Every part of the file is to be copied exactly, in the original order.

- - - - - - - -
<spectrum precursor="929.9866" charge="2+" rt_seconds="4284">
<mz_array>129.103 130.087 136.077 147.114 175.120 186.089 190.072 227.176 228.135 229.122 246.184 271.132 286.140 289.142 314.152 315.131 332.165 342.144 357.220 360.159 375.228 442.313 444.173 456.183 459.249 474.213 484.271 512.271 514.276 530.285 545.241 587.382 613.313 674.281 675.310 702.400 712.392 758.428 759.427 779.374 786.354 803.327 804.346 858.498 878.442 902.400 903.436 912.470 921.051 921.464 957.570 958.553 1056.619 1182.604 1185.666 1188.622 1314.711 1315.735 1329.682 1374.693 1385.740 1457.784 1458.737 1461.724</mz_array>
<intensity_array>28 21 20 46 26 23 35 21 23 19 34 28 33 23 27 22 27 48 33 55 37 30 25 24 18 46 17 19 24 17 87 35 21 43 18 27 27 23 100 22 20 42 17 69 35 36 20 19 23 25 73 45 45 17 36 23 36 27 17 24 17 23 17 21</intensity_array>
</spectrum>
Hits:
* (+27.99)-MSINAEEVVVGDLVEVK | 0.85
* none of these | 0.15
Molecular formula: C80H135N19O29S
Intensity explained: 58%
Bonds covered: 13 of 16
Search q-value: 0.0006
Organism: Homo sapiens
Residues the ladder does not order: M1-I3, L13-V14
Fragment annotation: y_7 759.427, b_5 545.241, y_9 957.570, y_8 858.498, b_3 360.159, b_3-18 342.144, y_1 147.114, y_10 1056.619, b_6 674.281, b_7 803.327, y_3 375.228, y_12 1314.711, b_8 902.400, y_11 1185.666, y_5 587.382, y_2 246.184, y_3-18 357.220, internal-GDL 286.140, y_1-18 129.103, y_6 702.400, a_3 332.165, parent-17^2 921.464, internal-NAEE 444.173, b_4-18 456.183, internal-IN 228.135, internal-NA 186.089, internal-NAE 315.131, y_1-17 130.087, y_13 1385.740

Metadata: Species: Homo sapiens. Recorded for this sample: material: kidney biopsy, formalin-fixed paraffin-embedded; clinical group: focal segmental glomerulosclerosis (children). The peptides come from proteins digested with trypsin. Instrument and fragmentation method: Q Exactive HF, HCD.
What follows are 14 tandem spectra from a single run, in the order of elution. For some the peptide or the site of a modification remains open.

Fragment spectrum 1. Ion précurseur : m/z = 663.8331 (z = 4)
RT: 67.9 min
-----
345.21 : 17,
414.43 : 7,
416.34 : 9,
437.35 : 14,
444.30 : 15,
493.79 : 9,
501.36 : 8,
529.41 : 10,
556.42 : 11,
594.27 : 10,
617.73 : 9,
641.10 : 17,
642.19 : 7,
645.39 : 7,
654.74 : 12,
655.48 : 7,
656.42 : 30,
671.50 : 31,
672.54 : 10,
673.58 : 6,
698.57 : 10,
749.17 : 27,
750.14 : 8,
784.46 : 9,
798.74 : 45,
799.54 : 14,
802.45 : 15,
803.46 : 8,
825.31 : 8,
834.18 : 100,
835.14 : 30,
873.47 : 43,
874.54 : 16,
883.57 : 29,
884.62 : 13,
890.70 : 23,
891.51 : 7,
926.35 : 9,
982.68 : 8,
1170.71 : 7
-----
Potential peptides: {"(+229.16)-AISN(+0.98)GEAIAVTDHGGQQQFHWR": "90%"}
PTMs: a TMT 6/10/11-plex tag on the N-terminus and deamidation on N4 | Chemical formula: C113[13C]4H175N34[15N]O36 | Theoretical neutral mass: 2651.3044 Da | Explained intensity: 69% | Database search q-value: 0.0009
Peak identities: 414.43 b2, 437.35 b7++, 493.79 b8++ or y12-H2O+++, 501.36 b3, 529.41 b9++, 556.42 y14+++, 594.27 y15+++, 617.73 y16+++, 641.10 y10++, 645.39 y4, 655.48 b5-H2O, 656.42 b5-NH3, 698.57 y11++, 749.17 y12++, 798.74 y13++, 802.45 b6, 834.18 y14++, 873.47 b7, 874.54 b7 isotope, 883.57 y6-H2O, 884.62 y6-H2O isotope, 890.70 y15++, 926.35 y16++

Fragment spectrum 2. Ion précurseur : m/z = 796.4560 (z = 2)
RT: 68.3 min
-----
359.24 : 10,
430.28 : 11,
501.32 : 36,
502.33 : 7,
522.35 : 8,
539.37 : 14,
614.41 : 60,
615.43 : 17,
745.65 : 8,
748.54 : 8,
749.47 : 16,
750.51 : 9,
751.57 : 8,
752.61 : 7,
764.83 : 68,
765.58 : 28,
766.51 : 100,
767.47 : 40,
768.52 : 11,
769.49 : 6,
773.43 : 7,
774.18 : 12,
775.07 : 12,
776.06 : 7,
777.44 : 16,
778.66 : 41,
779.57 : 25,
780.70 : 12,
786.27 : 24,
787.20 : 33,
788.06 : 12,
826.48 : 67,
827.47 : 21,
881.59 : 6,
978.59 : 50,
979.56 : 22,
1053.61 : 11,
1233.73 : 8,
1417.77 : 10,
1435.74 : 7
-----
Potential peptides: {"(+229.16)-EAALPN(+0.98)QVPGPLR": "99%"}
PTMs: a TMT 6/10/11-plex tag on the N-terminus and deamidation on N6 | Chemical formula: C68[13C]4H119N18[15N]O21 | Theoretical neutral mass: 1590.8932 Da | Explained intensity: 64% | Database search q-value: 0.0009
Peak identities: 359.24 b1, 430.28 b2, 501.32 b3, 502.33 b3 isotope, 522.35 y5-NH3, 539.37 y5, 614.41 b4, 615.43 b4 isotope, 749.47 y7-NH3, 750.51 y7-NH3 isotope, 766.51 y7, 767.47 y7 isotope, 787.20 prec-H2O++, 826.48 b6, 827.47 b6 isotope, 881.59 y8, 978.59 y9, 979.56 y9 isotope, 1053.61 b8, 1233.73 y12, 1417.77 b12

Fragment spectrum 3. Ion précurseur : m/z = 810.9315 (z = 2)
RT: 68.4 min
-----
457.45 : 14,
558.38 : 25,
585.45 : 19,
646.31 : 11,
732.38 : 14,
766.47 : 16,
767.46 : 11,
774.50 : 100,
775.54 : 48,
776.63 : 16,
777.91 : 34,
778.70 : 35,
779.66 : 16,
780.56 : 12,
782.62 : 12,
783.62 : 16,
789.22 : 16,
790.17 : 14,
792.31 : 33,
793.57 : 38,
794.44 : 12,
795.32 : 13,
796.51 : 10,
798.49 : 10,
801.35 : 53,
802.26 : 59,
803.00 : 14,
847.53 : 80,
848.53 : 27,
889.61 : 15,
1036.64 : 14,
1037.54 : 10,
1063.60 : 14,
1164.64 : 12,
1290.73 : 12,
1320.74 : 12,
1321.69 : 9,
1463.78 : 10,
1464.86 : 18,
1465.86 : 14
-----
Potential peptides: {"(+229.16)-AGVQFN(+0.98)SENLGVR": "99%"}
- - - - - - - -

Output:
<spectrum precursor="929.9866" charge="2+" rt_seconds="4284">
<mz_array>129.103 130.087 136.077 147.114 175.120 186.089 190.072 227.176 228.135 229.122 246.184 271.132 286.140 289.142 314.152 315.131 332.165 342.144 357.220 360.159 375.228 442.313 444.173 456.183 459.249 474.213 484.271 512.271 514.276 530.285 545.241 587.382 613.313 674.281 675.310 702.400 712.392 758.428 759.427 779.374 786.354 803.327 804.346 858.498 878.442 902.400 903.436 912.470 921.051 921.464 957.570 958.553 1056.619 1182.604 1185.666 1188.622 1314.711 1315.735 1329.682 1374.693 1385.740 1457.784 1458.737 1461.724</mz_array>
<intensity_array>28 21 20 46 26 23 35 21 23 19 34 28 33 23 27 22 27 48 33 55 37 30 25 24 18 46 17 19 24 17 87 35 21 43 18 27 27 23 100 22 20 42 17 69 35 36 20 19 23 25 73 45 45 17 36 23 36 27 17 24 17 23 17 21</intensity_array>
</spectrum>
Hits:
* (+27.99)-MSINAEEVVVGDLVEVK | 0.85
* none of these | 0.15
Molecular formula: C80H135N19O29S
Intensity explained: 58%
Bonds covered: 13 of 16
Search q-value: 0.0006
Organism: Homo sapiens
Residues the ladder does not order: M1-I3, L13-V14
Fragment annotation: y_7 759.427, b_5 545.241, y_9 957.570, y_8 858.498, b_3 360.159, b_3-18 342.144, y_1 147.114, y_10 1056.619, b_6 674.281, b_7 803.327, y_3 375.228, y_12 1314.711, b_8 902.400, y_11 1185.666, y_5 587.382, y_2 246.184, y_3-18 357.220, internal-GDL 286.140, y_1-18 129.103, y_6 702.400, a_3 332.165, parent-17^2 921.464, internal-NAEE 444.173, b_4-18 456.183, internal-IN 228.135, internal-NA 186.089, internal-NAE 315.131, y_1-17 130.087, y_13 1385.740

Metadata: Species: Homo sapiens. Recorded for this sample: material: kidney biopsy, formalin-fixed paraffin-embedded; clinical group: focal segmental glomerulosclerosis (children). The peptides come from proteins digested with trypsin. Instrument and fragmentation method: Q Exactive HF, HCD.
What follows are 14 tandem spectra from a single run, in the order of elution. For some the peptide or the site of a modification remains open.

Fragment spectrum 1. Ion précurseur : m/z = 663.8331 (z = 4)
RT: 67.9 min
-----
345.21 : 17,
414.43 : 7,
416.34 : 9,
437.35 : 14,
444.30 : 15,
493.79 : 9,
501.36 : 8,
529.41 : 10,
556.42 : 11,
594.27 : 10,
617.73 : 9,
641.10 : 17,
642.19 : 7,
645.39 : 7,
654.74 : 12,
655.48 : 7,
656.42 : 30,
671.50 : 31,
672.54 : 10,
673.58 : 6,
698.57 : 10,
749.17 : 27,
750.14 : 8,
784.46 : 9,
798.74 : 45,
799.54 : 14,
802.45 : 15,
803.46 : 8,
825.31 : 8,
834.18 : 100,
835.14 : 30,
873.47 : 43,
874.54 : 16,
883.57 : 29,
884.62 : 13,
890.70 : 23,
891.51 : 7,
926.35 : 9,
982.68 : 8,
1170.71 : 7
-----
Potential peptides: {"(+229.16)-AISN(+0.98)GEAIAVTDHGGQQQFHWR": "90%"}
PTMs: a TMT 6/10/11-plex tag on the N-terminus and deamidation on N4 | Chemical formula: C113[13C]4H175N34[15N]O36 | Theoretical neutral mass: 2651.3044 Da | Explained intensity: 69% | Database search q-value: 0.0009
Peak identities: 414.43 b2, 437.35 b7++, 493.79 b8++ or y12-H2O+++, 501.36 b3, 529.41 b9++, 556.42 y14+++, 594.27 y15+++, 617.73 y16+++, 641.10 y10++, 645.39 y4, 655.48 b5-H2O, 656.42 b5-NH3, 698.57 y11++, 749.17 y12++, 798.74 y13++, 802.45 b6, 834.18 y14++, 873.47 b7, 874.54 b7 isotope, 883.57 y6-H2O, 884.62 y6-H2O isotope, 890.70 y15++, 926.35 y16++

Fragment spectrum 2. Ion précurseur : m/z = 796.4560 (z = 2)
RT: 68.3 min
-----
359.24 : 10,
430.28 : 11,
501.32 : 36,
502.33 : 7,
522.35 : 8,
539.37 : 14,
614.41 : 60,
615.43 : 17,
745.65 : 8,
748.54 : 8,
749.47 : 16,
750.51 : 9,
751.57 : 8,
752.61 : 7,
764.83 : 68,
765.58 : 28,
766.51 : 100,
767.47 : 40,
768.52 : 11,
769.49 : 6,
773.43 : 7,
774.18 : 12,
775.07 : 12,
776.06 : 7,
777.44 : 16,
778.66 : 41,
779.57 : 25,
780.70 : 12,
786.27 : 24,
787.20 : 33,
788.06 : 12,
826.48 : 67,
827.47 : 21,
881.59 : 6,
978.59 : 50,
979.56 : 22,
1053.61 : 11,
1233.73 : 8,
1417.77 : 10,
1435.74 : 7
-----
Potential peptides: {"(+229.16)-EAALPN(+0.98)QVPGPLR": "99%"}
PTMs: a TMT 6/10/11-plex tag on the N-terminus and deamidation on N6 | Chemical formula: C68[13C]4H119N18[15N]O21 | Theoretical neutral mass: 1590.8932 Da | Explained intensity: 64% | Database search q-value: 0.0009
Peak identities: 359.24 b1, 430.28 b2, 501.32 b3, 502.33 b3 isotope, 522.35 y5-NH3, 539.37 y5, 614.41 b4, 615.43 b4 isotope, 749.47 y7-NH3, 750.51 y7-NH3 isotope, 766.51 y7, 767.47 y7 isotope, 787.20 prec-H2O++, 826.48 b6, 827.47 b6 isotope, 881.59 y8, 978.59 y9, 979.56 y9 isotope, 1053.61 b8, 1233.73 y12, 1417.77 b12

Fragment spectrum 3. Ion précurseur : m/z = 810.9315 (z = 2)
RT: 68.4 min
-----
457.45 : 14,
558.38 : 25,
585.45 : 19,
646.31 : 11,
732.38 : 14,
766.47 : 16,
767.46 : 11,
774.50 : 100,
775.54 : 48,
776.63 : 16,
777.91 : 34,
778.70 : 35,
779.66 : 16,
780.56 : 12,
782.62 : 12,
783.62 : 16,
789.22 : 16,
790.17 : 14,
792.31 : 33,
793.57 : 38,
794.44 : 12,
795.32 : 13,
796.51 : 10,
798.49 : 10,
801.35 : 53,
802.26 : 59,
803.00 : 14,
847.53 : 80,
848.53 : 27,
889.61 : 15,
1036.64 : 14,
1037.54 : 10,
1063.60 : 14,
1164.64 : 12,
1290.73 : 12,
1320.74 : 12,
1321.69 : 9,
1463.78 : 10,
1464.86 : 18,
1465.86 : 14
-----
Potential peptides: {"(+229.16)-AGVQFN(+0.98)SENLGVR": "99%"}